Joshua Tree is a diverse area of sand dunes, dry lakes, flat valleys, extraordinarily rugged mountains, granitic monoliths, and oases. The park is home to two deserts: the Colorado which offers low desert formations and plant life, such as ocotillo and teddy bear cholla cactus; and the Mojave. This higher, cooler, wetter region is the natural habitat of the Joshua tree

Picacho Peak State Park © Rex Vogel, all rights reserved

Picacho Peak State Park in Arizona

Visitors traveling along I-10 in southern Arizona can’t miss the prominent 1,500-foot peak of Picacho Peak State Park. Enjoy the view as you hike the trails that wind up the peak. The unique shape has been used as a landmark by travelers since prehistoric times. Many hiking trails traverse the desert landscape and offer hikers both scenic and challenging hikes. Enjoy the beauty of the desert and the amazing views.

Worth Pondering…

Those who dwell among the beauties and mysteries of the earth are never alone or weary of life.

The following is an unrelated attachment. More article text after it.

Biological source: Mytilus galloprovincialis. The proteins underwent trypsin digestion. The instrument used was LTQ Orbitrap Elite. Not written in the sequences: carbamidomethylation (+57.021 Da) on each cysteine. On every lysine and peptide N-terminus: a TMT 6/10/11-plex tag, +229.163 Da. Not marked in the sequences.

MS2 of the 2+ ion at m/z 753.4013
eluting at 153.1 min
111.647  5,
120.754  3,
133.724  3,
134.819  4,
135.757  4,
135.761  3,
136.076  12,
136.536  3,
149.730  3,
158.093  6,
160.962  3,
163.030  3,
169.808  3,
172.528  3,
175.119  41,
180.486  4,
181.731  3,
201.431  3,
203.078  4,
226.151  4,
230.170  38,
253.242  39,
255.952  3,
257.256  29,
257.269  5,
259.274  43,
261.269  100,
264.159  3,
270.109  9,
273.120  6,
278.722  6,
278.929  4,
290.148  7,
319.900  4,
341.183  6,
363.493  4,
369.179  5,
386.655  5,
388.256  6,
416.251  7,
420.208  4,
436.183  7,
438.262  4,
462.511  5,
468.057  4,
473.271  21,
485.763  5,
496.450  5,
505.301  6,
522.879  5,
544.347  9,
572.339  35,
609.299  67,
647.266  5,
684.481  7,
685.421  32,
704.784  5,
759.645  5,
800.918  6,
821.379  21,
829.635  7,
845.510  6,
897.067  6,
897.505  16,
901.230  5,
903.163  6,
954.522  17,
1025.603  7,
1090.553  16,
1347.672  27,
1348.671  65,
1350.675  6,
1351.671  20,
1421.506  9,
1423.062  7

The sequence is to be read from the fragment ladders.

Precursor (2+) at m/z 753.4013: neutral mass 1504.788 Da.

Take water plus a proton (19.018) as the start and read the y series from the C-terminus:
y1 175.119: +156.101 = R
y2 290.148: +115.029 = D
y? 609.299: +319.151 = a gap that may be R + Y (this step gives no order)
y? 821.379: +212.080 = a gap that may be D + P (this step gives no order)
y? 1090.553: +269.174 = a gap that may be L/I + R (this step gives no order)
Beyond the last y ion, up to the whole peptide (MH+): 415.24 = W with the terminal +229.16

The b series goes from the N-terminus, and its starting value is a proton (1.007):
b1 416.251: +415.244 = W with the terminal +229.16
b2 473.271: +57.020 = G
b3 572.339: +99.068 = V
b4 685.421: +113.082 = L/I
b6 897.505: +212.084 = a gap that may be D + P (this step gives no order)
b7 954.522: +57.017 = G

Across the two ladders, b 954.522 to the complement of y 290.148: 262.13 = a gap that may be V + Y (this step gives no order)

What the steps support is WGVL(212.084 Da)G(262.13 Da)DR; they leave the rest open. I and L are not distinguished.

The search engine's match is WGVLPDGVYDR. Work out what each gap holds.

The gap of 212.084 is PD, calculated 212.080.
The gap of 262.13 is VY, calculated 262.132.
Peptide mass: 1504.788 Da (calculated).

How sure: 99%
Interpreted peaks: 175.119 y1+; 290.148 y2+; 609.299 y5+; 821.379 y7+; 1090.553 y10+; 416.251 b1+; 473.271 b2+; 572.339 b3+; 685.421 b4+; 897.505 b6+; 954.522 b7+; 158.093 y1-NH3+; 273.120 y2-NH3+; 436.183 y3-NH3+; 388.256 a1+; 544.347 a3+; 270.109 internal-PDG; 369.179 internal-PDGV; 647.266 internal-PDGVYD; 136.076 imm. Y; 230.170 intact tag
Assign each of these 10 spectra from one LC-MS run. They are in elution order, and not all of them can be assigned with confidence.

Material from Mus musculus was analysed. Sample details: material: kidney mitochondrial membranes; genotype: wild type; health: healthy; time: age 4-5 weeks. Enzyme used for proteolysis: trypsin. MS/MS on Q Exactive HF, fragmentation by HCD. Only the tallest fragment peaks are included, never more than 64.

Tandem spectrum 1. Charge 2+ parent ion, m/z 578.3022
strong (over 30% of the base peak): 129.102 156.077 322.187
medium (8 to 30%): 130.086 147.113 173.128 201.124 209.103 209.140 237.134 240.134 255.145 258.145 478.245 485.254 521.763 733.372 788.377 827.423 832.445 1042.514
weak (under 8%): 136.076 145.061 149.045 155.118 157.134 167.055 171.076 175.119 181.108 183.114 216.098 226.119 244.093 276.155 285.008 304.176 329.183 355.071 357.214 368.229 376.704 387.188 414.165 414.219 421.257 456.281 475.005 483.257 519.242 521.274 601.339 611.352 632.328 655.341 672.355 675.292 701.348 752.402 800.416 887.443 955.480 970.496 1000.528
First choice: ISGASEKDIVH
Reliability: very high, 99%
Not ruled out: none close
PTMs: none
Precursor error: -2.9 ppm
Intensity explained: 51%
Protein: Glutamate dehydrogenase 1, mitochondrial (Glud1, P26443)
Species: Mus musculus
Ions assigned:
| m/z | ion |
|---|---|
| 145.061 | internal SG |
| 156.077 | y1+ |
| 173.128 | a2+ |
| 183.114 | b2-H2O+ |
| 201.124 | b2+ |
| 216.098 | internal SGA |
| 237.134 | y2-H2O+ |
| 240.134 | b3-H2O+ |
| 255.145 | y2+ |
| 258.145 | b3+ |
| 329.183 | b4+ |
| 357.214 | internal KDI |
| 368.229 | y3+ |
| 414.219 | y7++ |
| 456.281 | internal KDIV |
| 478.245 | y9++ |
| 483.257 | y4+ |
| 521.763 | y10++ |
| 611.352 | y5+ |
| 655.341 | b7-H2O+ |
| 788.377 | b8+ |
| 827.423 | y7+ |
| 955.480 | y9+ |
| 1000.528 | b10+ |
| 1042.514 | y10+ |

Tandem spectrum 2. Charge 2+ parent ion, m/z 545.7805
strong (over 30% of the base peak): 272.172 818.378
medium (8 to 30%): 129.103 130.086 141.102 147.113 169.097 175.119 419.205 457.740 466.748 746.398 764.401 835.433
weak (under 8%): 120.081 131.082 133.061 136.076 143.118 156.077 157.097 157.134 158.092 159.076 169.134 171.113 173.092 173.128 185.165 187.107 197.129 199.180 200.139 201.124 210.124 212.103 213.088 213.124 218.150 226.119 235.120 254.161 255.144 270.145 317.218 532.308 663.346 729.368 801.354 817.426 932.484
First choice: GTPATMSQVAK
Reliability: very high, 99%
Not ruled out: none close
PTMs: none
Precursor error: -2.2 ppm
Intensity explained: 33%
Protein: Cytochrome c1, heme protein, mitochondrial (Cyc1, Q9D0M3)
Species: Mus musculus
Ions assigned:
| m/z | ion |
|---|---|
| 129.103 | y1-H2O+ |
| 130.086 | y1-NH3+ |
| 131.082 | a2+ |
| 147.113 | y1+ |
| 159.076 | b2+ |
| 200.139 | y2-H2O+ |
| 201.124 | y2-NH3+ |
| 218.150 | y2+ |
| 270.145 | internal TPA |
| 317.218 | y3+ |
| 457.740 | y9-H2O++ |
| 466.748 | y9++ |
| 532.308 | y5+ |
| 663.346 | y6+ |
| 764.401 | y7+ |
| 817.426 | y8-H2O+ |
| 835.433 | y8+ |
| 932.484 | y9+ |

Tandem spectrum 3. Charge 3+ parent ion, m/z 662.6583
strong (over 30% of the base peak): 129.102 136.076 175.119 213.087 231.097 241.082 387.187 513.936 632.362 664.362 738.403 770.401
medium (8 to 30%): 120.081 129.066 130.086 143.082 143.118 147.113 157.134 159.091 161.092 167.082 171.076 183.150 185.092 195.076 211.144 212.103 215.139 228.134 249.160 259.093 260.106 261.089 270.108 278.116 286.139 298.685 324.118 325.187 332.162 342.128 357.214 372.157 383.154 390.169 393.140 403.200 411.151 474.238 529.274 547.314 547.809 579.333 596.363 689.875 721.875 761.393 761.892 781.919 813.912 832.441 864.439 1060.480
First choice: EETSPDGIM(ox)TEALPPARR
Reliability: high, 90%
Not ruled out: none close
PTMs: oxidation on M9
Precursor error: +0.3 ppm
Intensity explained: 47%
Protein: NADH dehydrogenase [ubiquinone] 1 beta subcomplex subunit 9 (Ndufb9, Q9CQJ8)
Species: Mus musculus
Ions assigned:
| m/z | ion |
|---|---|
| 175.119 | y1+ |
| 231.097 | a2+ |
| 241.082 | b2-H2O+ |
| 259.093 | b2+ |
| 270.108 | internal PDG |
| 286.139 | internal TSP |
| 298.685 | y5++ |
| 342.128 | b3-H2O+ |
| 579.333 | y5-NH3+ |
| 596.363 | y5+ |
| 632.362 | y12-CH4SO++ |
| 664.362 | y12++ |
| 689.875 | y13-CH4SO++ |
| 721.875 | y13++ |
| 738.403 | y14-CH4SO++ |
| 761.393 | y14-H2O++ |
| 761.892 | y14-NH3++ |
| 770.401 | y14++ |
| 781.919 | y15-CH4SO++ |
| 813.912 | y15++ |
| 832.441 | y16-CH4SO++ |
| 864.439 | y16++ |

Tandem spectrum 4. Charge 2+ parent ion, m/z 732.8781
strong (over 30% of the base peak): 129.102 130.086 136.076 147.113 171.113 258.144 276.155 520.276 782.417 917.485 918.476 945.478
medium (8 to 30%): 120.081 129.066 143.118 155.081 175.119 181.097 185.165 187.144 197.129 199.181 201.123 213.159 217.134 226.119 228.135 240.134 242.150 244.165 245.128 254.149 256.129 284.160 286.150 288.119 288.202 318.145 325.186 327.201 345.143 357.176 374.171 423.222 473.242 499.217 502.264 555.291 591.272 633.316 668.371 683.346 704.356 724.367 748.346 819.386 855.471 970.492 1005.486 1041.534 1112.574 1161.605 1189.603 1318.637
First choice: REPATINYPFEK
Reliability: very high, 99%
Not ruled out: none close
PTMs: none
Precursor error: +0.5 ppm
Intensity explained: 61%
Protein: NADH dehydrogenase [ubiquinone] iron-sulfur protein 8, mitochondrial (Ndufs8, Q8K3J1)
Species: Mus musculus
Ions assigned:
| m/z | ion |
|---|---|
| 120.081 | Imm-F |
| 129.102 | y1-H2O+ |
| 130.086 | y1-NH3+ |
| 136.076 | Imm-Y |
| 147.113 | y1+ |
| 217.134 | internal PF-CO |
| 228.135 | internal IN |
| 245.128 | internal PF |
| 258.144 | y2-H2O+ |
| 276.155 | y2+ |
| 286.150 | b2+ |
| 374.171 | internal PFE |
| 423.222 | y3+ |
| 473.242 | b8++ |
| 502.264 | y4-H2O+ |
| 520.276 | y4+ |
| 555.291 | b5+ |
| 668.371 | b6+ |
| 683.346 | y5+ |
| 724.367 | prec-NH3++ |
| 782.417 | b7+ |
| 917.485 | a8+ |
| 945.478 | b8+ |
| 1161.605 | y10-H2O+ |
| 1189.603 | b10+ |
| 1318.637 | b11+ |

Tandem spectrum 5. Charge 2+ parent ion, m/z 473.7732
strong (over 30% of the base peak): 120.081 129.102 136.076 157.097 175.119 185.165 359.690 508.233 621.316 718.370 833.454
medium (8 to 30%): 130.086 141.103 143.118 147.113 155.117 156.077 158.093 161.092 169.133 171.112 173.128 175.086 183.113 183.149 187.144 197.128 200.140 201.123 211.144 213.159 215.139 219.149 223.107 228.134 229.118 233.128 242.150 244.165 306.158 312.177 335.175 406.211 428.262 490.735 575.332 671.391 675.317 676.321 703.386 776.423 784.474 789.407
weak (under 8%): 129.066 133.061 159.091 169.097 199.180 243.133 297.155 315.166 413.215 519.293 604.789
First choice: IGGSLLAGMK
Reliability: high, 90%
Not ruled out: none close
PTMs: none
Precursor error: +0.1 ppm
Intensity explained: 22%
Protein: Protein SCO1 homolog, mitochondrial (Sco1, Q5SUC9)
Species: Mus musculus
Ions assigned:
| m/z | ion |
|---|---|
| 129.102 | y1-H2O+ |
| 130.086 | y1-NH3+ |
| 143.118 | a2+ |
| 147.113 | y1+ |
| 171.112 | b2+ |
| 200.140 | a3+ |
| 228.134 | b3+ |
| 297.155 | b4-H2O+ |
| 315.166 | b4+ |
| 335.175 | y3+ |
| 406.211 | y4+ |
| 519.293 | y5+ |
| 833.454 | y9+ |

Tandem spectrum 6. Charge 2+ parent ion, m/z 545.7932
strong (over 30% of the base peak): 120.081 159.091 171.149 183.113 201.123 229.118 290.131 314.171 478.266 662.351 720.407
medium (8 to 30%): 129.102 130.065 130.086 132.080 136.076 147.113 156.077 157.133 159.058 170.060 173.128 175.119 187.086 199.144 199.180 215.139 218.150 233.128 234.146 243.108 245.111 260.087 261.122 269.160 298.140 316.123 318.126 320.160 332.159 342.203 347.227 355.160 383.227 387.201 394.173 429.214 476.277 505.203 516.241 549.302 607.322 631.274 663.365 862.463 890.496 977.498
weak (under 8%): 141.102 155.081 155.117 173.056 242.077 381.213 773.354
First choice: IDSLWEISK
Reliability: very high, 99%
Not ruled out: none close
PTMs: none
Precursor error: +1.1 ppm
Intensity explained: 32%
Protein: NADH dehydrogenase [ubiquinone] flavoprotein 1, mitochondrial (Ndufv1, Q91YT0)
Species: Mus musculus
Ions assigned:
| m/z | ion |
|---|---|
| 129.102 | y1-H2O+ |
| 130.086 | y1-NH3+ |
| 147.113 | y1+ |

—Rachel Carson

The Ultimate Arizona Road Trip: 16 Places to See & Things to Do

In many ways the beauty of Arizona is embodied by its most famous natural landmark, the Grand Canyon but there is so much more. Discover the endless possibilities now.

Arizona is well-known for its beautiful landscapes and scenery. These beautiful, must-experience places are bucket-list worthy; some are well-known while others are hidden gems you might not have known about. From national landmarks to historical towns and breathtaking outdoor landscapes, here are 16 places to visit on your next Arizona road trip.

Grand Canyon © Rex Vogel, all rights reserved

Grand Canyon

The most obvious landmark and Arizona road trip (and the most breathtaking of them all) is the Grand Canyon. If you have never experienced the sight of this outstanding view, you absolutely have to add this to your bucket list. The hiking trails will leave you speechless. Plus many photo opportunities! Check out the El Tovar Hotel, a historic property that opened its doors in 1905 and has entertained celebrities and presidents for over 100 years. Just steps away from the Grand Canyon’s edge, the dining room is as close to the canyon as you can get as well.

Bisbee © Rex Vogel, all rights reserved

Bisbee

One of Arizona’s best-kept secrets is the historic town of Bisbee. The former mining town is a small, unique community that sits high in the mountains in the far southeast corner of Arizona. With plenty of things to do, activities, events and festivals, shops, and galleries plus hiking, birding, gallery-gazing, or dining, Bisbee offers a plethora of choices to keep you entertained.

Glen Canyon National Recreation Area © Rex Vogel, all rights reserved

Glen Canyon National Recreation Area